What do you do with a book like Angel Catbird Volume 1? You read it. However, the real question is should you have read it? In other words, a book is meant to be read, but did it have to be this book?
I had heard of Margaret Atwood (she wrote a little book called The Handmaid’s Tale) but had not realized that she had partaken of the world of illustrations and graphic novels. I admit I only realized she was the author after I started to look beyond the cover (never mind her name is on top of the three names presented. I tend to blur out everything but the image when I look at covers. I like to try and have a pure look at the artwork). That cover was intriguing me. Its combination of odd and kinda cool, caught my eye. The minimal colors blended everything together, but then the creature and the title came into focus and I started to wonder, “And exactly what is an Angel Catbird?”
I am a little bit sorry I found out. I will never be able to not see Strig Feleedus and his transformation into/out of Angel Catbird: part man, part owl, part cat, all muscles. And while he is all covered up down there, there is no question of physical gender.
Everything about Atwood’s text screams typical comic book story: The boss is the bad guy (how do you know? He looks like a rat-fink-boss. And oh yeah, he is part rat). He wants a formula that will turn rats into an army that will take over the world. And Strig and some of his coworkers are out to stop him. One is a half-human/half-cat and the other is a half-human/half-raven. Along the way we have sex appeal, cat puns, other cats that are half-cat/half-human (which is different from the half-human/half-cat), Strig’s encounters with his man vs. animal instincts and Count Catula, a man-bat-cat-vampire being.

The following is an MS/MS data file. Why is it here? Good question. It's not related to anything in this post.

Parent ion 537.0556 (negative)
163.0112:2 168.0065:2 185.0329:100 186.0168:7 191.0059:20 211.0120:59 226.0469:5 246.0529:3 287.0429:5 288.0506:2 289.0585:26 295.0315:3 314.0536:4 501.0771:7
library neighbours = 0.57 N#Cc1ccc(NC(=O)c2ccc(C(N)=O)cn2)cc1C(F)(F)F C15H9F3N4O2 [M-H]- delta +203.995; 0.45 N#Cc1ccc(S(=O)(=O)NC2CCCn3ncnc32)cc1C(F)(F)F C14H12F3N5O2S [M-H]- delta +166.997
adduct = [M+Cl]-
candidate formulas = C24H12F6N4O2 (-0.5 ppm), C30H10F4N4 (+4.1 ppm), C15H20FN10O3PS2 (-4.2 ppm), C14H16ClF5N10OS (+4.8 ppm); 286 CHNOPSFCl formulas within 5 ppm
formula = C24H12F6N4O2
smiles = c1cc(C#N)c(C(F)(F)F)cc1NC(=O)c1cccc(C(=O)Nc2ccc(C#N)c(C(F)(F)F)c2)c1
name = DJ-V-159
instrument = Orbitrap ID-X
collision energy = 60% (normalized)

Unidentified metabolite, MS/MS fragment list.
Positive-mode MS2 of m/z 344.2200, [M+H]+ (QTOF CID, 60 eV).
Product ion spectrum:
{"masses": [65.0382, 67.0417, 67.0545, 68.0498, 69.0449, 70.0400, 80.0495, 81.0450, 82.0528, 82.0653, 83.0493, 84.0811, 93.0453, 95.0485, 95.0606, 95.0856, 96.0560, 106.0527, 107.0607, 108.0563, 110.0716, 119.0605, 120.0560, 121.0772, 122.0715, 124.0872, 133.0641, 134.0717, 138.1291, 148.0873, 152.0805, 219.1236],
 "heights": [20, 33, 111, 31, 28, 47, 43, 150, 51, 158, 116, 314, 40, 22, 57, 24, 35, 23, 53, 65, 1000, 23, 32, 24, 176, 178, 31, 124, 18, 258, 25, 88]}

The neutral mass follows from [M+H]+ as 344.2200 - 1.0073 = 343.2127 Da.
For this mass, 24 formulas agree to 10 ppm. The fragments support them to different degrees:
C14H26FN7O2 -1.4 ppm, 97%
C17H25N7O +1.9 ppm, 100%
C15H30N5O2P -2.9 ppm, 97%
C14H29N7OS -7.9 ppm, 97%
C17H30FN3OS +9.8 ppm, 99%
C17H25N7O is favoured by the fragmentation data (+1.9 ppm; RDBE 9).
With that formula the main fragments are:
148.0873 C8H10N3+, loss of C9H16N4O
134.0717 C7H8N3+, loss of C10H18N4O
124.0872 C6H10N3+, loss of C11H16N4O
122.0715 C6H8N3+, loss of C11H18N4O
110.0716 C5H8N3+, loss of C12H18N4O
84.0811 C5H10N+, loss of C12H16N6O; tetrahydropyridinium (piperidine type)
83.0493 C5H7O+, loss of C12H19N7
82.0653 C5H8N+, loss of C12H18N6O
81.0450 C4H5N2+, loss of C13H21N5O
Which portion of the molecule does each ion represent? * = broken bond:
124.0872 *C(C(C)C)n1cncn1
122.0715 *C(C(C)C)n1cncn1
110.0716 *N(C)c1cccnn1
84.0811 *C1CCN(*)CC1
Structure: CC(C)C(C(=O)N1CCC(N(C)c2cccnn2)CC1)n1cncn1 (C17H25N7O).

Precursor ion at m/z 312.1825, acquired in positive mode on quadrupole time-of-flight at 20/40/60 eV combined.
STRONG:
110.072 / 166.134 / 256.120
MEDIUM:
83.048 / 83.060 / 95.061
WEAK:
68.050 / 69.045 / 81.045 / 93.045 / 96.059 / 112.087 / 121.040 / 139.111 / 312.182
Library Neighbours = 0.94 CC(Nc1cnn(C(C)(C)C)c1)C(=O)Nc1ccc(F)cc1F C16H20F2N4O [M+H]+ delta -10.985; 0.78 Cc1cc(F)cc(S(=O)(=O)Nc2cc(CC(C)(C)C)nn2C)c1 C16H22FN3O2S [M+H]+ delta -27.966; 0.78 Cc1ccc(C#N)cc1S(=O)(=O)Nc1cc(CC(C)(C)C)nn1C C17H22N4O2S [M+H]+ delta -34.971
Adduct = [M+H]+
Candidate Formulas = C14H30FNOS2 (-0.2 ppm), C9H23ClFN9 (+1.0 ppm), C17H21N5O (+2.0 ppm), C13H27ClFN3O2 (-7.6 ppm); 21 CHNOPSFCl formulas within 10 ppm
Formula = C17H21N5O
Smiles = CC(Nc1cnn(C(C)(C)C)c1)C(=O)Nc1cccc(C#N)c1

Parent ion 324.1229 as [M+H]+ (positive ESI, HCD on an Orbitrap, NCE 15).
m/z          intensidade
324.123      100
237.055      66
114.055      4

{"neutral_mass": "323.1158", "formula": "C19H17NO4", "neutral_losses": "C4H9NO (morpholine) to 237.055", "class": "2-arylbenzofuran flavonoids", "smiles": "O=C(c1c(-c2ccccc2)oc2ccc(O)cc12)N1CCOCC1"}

Everything about Johnnie Christmas’s illustrations scream typical comic book artwork. We have the dark colors creating rich images and the dark vs. light aspects to set the mood the author wants. The actual images with their muscled-males, the bikini-clad women in the band Pussies in Boots, balding villains, secret formulas oozing out of broken beakers, rivals for the main (so far only) females’ affections with their smarmy scarves and/or wife-beater tanks and come-hither looks, people/animals getting into not so accidental hit-and-runs and/or blown-up where bodies are no question dead. They move the story along as much as text. While there are the not-so-subtle sex aspects (not just clothing, some characters come out and talk about another character and her sexual appetite) and though people/animals are killed, the gore level is actually mild. There is a lot more tell than show.
Which is a good thing as the publisher says this is aimed at ages 8 to 12. Now, I am sure they have seen a lot worse in other graphic novels, comics, cartoons and movies, but I really would not want to give it to anyone under 12 and would even say 13 in some cases. The sexuality and the villain talking about what he will do to the woman to get the guy to talk concepts seem to be a bit more mature than most 8-to-12-year-olds I know/have known. And I do think that feminists, you might not want to read this. After all Pussies in Boots? But at the same time, the main female is the leader of the cats/humans who are trying to stop the rat army. She just uses what she has, to get what she wants.
The introduction by Atwood is interesting. The process she took getting Angel Catbird most might not think possible of someone with her literary credentials. Yet, this made me like her. She takes comics/graphic novels as serious as her novels. She is clever and funny and serious all at once. The end has a gallery of alternative art and a sketchbook section. These always fascinate me. I like seeing how things could have been, where things started from and how much they did or did not change. These two parts of the book are the best parts. I was afraid I would suffer from FOMO if I did not read it, now I wish I hadn’t However, these two pieces means it might have been a good idea to relieve my FOMO fears after all.